There are two ‘sides’ to our brain and nervous system. One deals with routine matters that we don’t have to think about – the things we just do, like walking and breathing. Then there is the part of our brain and nervous system that deals with the things we do consciously. Most of the time we rely on the former and only call on the latter when we need to. That is, much of what we do is carried out ...Continue Reading →
No one has 360-degree vision. When we are focusing on something, everything else is out of focus, so there will be many important things that are there, right by us, but we don’t see them. That is fine most of the time, but on occasions it can be really problematic if we don’t make ourselves aware of those blind spots. How often have you felt like kicking yourself because, after the event, you have realised that you missed something significant ...Continue Reading →
We all have certain things that get under our skin, things that are likely to get us annoyed, irritated or distressed. These are known as ‘triggers’. Some triggers are shared by a wide range of people (if not by everybody) – for example, losing face or being humiliated. But there are also triggers that are specific to each individual. For example, what gets me really riled may have little or no effect on you, and vice versa. It depends on ...Continue Reading →
Sadly there are many people who seem to feel that they can – or at least should – get through life without support. For many people, asking for support is seen as a weakness, as if only inadequate people need – or ask for – support. This sort of stoic or ‘macho’ approach is both ill-founded and potentially dangerous. We need to be very clear that this perspective on support is something we need to move away from.
A major part ...Continue Reading →
The Establishment: And How They Get Away with It, by Owen Jones, Penguin (2015): ISBN 978 0 1 141 97499 6
Owen Jones has established himself as a highly respected social commentator, first in his column in The Independent and more recently in The Guardian. This book extends and consolidates that reputation. In a clear, well-written text he provides a powerful and convincing critique of the Establishment, the institutionalised power interests that have such a far-reaching effect on ordinary people.
Across eight ...Continue Reading →
A stereotype is a distorted and often exaggerated depiction of some aspect of reality. As such, stereotypes are potentially very dangerous because they can influence our thoughts, feelings and actions in misleading ways. Confusing an oversimplified and distorted picture of something with the complex, multi-level reality it actually represents is clearly not a wise step to take.
So far, so straightforward, but what is often not realised is that (i) stereotypes are far more prevalent than people generally realise; and (ii) ...Continue Reading →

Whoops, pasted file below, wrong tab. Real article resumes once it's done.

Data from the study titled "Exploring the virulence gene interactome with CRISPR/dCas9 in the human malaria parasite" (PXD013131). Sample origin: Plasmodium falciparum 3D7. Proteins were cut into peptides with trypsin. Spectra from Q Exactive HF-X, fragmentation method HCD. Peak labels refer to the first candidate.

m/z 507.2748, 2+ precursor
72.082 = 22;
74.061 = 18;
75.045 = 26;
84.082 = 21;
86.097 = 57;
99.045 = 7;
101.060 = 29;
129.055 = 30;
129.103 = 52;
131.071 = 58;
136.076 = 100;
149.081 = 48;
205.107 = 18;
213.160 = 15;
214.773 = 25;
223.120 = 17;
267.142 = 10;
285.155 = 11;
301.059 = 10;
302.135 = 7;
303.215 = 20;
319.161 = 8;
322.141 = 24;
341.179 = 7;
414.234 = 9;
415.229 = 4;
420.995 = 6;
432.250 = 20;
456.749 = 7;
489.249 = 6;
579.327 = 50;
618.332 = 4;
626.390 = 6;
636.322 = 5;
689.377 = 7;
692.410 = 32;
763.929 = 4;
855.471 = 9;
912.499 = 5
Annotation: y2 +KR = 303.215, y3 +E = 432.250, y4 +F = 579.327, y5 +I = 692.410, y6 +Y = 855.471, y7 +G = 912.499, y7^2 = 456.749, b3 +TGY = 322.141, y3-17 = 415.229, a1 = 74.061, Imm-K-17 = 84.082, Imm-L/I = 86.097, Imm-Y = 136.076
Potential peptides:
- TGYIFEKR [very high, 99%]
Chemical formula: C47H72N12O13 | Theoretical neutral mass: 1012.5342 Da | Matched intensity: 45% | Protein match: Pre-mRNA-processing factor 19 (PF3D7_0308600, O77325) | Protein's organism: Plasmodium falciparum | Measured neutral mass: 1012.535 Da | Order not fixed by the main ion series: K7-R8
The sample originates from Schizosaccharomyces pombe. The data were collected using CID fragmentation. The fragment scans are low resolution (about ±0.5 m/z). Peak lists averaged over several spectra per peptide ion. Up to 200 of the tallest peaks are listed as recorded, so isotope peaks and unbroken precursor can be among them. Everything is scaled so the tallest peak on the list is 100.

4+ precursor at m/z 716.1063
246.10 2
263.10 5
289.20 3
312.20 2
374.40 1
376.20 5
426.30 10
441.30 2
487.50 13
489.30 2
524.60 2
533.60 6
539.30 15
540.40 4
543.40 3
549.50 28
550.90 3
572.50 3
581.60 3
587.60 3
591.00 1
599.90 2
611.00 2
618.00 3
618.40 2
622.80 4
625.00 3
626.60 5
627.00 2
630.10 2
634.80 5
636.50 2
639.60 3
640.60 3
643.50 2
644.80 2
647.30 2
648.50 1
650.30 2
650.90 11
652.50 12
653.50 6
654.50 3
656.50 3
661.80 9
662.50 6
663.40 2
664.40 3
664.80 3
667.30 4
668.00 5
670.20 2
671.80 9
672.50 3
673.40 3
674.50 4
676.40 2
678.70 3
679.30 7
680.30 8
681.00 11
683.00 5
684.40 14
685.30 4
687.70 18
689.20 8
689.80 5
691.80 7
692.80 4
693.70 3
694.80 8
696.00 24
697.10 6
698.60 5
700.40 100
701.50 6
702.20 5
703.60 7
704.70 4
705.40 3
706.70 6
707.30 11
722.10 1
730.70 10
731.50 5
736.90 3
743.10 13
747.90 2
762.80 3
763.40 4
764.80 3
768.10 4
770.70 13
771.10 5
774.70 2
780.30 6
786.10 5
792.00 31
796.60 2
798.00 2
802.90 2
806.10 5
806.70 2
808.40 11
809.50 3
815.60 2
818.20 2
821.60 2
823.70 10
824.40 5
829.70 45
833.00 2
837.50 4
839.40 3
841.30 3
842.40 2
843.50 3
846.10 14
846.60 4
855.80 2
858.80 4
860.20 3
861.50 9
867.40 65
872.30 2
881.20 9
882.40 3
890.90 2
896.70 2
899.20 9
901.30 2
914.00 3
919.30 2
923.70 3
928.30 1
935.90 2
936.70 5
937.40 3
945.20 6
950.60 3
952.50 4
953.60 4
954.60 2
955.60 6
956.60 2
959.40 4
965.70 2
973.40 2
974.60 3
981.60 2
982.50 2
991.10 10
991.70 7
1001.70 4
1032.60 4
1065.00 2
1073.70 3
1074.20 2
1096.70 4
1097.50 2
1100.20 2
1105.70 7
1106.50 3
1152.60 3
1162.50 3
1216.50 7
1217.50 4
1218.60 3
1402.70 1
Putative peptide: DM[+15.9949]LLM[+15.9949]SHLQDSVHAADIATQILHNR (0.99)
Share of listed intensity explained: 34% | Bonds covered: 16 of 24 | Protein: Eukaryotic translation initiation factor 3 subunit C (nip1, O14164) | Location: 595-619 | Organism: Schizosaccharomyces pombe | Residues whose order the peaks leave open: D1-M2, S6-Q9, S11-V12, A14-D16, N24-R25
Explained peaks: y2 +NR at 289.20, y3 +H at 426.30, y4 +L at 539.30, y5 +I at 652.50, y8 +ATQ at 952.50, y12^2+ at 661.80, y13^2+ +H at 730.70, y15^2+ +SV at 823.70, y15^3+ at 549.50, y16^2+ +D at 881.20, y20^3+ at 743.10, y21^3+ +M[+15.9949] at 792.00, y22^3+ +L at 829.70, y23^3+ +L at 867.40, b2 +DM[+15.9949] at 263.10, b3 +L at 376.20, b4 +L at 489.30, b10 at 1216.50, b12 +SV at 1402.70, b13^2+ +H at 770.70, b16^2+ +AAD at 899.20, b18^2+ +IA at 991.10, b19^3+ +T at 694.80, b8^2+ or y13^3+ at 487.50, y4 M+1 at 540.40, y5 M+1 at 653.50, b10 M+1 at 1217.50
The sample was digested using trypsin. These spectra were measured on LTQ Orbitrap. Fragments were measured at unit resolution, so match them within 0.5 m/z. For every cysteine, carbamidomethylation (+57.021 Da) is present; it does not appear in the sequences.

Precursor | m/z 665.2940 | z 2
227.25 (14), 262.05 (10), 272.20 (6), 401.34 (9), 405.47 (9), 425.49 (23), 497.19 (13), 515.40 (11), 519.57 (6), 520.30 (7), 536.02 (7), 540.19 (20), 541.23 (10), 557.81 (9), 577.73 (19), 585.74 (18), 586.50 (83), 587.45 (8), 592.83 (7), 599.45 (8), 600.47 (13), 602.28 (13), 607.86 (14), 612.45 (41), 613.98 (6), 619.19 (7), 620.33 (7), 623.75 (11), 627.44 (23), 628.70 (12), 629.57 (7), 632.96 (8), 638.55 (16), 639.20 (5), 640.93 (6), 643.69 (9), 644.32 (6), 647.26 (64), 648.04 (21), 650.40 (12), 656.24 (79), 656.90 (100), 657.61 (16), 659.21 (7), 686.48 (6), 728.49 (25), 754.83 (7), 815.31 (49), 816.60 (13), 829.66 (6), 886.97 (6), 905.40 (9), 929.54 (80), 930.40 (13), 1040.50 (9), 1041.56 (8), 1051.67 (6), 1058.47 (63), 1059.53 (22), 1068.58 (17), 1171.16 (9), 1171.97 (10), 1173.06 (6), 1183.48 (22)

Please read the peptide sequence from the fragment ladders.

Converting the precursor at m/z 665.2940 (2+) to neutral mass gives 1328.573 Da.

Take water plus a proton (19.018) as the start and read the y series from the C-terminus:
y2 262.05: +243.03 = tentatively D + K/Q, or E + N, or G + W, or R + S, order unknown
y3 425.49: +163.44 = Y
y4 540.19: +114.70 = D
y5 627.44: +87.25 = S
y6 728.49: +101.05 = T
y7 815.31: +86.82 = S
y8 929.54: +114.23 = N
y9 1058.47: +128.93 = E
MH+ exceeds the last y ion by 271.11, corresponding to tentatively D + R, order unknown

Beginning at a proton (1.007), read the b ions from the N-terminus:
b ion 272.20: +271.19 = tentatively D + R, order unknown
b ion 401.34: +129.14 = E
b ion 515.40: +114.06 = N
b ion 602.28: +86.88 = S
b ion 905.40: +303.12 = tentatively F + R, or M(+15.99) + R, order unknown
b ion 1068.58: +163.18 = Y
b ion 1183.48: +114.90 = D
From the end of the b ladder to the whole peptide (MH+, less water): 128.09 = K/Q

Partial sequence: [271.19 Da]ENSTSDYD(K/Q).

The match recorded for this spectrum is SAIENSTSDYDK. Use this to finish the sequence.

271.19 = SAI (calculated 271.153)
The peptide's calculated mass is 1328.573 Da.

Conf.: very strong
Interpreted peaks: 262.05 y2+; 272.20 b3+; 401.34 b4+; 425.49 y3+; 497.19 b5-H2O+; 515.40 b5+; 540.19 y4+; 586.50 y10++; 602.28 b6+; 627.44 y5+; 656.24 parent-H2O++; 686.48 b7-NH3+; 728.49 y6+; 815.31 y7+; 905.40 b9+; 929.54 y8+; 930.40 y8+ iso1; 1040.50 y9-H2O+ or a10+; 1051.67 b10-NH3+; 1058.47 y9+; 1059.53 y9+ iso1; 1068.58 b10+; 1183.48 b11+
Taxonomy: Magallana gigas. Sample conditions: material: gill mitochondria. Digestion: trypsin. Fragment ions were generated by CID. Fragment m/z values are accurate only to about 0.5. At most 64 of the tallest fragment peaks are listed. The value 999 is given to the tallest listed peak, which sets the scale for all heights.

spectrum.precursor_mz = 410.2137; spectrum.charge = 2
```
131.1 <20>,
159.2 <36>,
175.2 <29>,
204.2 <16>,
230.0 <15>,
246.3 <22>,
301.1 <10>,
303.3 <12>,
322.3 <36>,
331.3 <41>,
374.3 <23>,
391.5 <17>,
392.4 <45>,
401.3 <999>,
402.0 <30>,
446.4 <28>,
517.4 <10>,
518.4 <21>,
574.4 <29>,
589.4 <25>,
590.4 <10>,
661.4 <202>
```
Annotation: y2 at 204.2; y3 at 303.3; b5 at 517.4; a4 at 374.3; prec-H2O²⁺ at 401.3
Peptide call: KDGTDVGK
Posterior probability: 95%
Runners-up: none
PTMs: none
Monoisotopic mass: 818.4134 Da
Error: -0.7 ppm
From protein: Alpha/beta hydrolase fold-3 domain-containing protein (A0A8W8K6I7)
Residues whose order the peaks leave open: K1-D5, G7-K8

To be described as a ‘narcissist’ is generally to be insulted. Narcissus was someone who was in love with himself. But being ‘in love with’ yourself and loving yourself are two different things!
In my career I have been called upon to help and support a number of people who are struggling with depression. From that experience I noticed certain recurring themes or characteristics. One of them was the tendency for people who are depressed to be harsh on themselves – ...Continue Reading →
On the one hand, it is very easy to get bogged down in details and lose sight of the bigger picture – to not see the wood for the trees. On the other hand, though, it’s also very easy to have an understanding of the bigger picture and struggle to put that understanding into practice in concrete practical ways – it can be difficult to translate that big picture into smaller, manageable steps.
So the political slogan of ‘think global, act ...Continue Reading →
The mantra of being ‘balanced in all things’ is a well-established idea, but there is a paradox here. If we are aiming to be balanced in all things, doesn’t that mean we are being extreme (and therefore unbalanced) about being balanced? Shouldn’t we be trying to find a balance between being balanced and unbalanced?
But, however we tackle that philosophical riddle, the value of seeking balance remains strong. This can apply in a number of ways. For example, there is considerable ...Continue Reading →
Communication is so fundamental to most of the things we do in our work as well as in our private lives. One of the most potent forms of communication is body language, the subtle – and sometimes not so subtle – ways in which our body gives off signals or ‘messages’. Sometimes body language reinforces what we are saying – for example, when we say yes and nod at the same time. At other times, body language undermines what we ...Continue Reading →